Advanced broker servers like RabbitMQ support multiple message protocols (AMQP, MQTT, STOMP...), have flexible authorization mechanism (access control, virtual hosts and even third party/custom auth services via many different transports such as HTTP or AMQP) and will basically remove the burden of orchestrating requests authorization from your service. Plug a custom microservice into Rabbit's auth backend and code your policies in there. The rest will be taken care of by the broker.
Using message queues with brokers like Rabbit helps a lot with scalability too, which is another crucial aspect of microservices.
If one of the services is struggling under load we want to be able to spin up more instances quickly and without having to reconfigure stuff around. With HTTP as our communication method we would normally have a self-registering Service Discovery Server (like Netflix Eureka or a container orchestration system like Kubernetes or Rancher) and some kind of load balancer integrated with it so that our traffic is distributed and routed to the various instances. With message queues, our broker IS the load balancer. If multiple consumers are listening to a topic at the same time messages will be delivered following a configured strategy (more on RabbitMQ's QoS here).
So, for example, we can have four instances of our service processing messages in a round robin fashion, but since the QoS parameter is customizable at runtime we could also switch to a fair dispatching strategy if one of the consumers is taking too long to complete its work and we need to balance the load out. Also, note that the client configuration is entirely done at runtime (and so is exchanges, queues and topics declarations by the way) so there is no need to tinker with the broker's configuration or restart anything.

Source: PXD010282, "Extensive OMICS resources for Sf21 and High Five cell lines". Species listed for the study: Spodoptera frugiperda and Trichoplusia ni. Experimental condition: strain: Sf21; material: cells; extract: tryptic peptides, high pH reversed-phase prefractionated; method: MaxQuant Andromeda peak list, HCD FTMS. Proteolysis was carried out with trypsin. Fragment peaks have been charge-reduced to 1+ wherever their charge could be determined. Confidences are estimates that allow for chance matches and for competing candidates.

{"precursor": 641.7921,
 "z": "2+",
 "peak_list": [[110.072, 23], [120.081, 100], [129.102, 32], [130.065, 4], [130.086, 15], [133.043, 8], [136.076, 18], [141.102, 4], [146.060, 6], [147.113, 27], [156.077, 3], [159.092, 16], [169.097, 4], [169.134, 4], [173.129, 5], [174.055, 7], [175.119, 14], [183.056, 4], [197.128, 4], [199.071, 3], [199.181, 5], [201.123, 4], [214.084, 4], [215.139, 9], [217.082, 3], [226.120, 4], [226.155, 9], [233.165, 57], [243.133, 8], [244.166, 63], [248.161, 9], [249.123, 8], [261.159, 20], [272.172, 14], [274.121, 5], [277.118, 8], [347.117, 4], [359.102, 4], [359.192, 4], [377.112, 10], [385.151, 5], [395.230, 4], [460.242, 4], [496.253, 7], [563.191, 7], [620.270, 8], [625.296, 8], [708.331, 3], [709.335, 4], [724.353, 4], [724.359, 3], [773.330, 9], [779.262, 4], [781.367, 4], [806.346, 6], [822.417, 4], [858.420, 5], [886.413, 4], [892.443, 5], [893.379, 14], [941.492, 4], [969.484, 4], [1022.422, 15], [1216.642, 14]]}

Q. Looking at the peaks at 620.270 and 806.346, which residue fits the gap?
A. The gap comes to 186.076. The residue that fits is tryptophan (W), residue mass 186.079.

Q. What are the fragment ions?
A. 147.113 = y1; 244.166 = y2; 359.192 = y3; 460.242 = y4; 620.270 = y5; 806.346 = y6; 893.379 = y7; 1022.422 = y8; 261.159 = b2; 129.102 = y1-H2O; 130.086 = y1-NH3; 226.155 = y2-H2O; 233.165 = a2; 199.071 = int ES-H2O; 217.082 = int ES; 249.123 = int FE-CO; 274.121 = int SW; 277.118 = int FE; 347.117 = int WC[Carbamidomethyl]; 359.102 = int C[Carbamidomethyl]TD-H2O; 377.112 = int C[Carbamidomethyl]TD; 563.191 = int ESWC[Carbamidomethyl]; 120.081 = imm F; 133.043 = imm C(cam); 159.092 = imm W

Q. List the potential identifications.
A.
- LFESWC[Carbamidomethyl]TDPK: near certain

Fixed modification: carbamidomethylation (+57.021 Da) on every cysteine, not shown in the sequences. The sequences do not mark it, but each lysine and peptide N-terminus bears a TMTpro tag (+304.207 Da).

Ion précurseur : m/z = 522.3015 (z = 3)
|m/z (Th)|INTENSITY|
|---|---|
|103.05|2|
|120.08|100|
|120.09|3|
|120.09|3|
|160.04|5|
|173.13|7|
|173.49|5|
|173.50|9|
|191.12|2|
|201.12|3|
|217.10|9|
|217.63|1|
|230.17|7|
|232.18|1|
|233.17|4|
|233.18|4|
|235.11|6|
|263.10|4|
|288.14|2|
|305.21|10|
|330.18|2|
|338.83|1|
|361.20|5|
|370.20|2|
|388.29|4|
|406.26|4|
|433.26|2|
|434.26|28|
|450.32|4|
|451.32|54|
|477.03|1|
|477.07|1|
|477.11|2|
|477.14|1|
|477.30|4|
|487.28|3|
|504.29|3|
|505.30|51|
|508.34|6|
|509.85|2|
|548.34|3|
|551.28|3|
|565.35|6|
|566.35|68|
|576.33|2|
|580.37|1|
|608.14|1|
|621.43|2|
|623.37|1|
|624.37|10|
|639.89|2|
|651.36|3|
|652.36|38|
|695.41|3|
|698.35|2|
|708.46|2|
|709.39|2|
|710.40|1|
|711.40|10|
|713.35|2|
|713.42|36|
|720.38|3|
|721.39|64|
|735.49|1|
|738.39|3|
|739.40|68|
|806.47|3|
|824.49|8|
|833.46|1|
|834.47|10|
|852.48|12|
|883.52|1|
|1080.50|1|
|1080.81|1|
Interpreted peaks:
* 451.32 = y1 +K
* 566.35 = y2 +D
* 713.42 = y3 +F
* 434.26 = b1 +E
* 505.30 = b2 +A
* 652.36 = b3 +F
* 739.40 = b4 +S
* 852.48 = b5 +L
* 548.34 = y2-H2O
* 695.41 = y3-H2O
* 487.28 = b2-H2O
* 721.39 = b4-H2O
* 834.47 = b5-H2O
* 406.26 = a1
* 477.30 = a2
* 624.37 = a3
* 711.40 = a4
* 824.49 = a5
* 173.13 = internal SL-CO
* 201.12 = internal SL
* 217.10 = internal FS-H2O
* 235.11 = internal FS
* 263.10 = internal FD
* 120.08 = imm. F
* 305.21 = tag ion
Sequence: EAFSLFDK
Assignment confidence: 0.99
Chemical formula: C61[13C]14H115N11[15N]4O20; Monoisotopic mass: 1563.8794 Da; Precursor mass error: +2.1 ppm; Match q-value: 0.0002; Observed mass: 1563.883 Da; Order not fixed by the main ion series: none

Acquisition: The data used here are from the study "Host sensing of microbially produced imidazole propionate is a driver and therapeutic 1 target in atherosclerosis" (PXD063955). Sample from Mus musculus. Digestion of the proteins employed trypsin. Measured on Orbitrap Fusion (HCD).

We said at the beginning that one of the key features of messages compared to HTTP requests is that they allow for fully async communications. If I need to make a request to another service I can send a message on it's topic and then move on with my work. I can deal with the response when it comes in on my own topic, without having to wait for it. Correlation IDs are used to keep track of which response message refers to which request. This works in concert with what we said about resiliency.
In an HTTP scenario, if I make a request and the callee is down, the connection would be refused and I would have to try again and again until it comes back up.
With message systems, I can send my request and forget about it. If the callee cannot receive it the broker will keep the message in the queue, and then deliver it when the consumer connects back. My response will come back when it can and I won't have to block or wait for it.
This is by no mean a rant against HTTP (which is still great, especially for public front facing APIs) but rather a try to guide you towards a more efficient and proficient strategy to coordinate microservice communications and all of this can be achieved with open source software, open protocols such as AMQP that prevent vendor lock-in and with a low (and scalable) infrastructure cost (see RabbitMQ's requirements).
I used RabbitMQ for all my microservices project and it has been a great experience. Let me know in the comments what are your thoughts! Have you used message queues before? What is your experience with it?